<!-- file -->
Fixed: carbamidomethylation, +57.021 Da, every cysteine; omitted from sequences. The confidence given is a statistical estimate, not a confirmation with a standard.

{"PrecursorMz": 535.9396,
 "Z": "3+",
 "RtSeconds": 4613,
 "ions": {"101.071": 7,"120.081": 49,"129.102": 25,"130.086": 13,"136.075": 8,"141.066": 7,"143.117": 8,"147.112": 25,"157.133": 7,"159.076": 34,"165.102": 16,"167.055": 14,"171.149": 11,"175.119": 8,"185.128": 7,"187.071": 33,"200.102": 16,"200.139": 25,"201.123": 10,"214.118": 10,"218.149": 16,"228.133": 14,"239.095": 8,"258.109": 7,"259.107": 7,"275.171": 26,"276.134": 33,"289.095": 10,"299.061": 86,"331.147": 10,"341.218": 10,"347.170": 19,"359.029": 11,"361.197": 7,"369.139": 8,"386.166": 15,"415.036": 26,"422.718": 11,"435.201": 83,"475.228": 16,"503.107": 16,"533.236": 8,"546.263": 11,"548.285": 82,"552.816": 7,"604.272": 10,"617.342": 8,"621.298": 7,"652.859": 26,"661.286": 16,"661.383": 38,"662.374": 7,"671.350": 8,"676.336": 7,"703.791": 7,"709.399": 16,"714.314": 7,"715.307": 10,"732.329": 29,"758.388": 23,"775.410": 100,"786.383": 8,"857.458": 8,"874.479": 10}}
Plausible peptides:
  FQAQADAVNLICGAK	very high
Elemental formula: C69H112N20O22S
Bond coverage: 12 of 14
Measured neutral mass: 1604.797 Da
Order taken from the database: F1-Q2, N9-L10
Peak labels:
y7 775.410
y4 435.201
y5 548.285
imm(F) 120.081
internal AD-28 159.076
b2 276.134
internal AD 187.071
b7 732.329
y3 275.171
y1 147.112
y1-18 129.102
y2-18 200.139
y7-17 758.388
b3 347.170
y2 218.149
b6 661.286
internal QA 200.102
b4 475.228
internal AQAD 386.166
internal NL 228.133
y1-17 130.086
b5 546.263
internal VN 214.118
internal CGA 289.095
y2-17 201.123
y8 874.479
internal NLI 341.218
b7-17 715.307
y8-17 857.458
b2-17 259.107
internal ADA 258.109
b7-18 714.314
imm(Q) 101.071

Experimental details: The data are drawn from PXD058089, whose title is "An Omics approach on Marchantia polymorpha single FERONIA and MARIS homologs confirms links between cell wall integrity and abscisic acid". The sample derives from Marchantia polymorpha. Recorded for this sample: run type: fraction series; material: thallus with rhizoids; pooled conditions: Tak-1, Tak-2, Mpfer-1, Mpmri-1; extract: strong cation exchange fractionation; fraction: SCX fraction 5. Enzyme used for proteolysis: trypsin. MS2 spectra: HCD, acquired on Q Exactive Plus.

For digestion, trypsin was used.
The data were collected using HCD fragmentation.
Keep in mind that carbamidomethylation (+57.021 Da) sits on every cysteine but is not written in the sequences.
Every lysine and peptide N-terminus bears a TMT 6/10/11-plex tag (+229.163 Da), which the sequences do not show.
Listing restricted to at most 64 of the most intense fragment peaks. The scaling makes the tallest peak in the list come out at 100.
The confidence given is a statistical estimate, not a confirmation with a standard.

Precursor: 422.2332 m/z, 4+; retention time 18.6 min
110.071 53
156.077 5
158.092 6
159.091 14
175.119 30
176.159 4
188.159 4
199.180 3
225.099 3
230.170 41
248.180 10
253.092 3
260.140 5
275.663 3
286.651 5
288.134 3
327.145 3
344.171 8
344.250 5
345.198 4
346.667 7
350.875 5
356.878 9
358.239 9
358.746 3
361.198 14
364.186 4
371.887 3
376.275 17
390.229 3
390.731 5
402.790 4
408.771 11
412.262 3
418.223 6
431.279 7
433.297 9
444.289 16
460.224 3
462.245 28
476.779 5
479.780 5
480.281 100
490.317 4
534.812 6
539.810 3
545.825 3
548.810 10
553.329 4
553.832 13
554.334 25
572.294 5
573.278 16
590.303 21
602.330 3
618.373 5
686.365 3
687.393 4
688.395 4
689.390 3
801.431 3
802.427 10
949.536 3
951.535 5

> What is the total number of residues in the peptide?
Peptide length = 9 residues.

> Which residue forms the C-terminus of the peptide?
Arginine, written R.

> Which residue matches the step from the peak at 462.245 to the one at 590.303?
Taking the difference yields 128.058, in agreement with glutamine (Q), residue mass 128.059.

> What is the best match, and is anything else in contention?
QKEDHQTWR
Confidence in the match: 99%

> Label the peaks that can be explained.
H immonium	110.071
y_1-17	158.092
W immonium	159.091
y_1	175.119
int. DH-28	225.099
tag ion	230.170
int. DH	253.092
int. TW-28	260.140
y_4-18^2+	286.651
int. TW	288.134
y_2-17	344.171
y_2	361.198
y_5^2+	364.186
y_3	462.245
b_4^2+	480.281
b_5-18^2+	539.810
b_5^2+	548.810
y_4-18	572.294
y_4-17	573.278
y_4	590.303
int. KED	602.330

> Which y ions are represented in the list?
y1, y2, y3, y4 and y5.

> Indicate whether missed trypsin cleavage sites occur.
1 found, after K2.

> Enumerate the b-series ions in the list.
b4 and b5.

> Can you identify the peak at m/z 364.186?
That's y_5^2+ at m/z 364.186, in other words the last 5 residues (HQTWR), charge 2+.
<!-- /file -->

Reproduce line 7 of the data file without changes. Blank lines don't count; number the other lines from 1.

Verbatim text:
  FQAQADAVNLICGAK	very high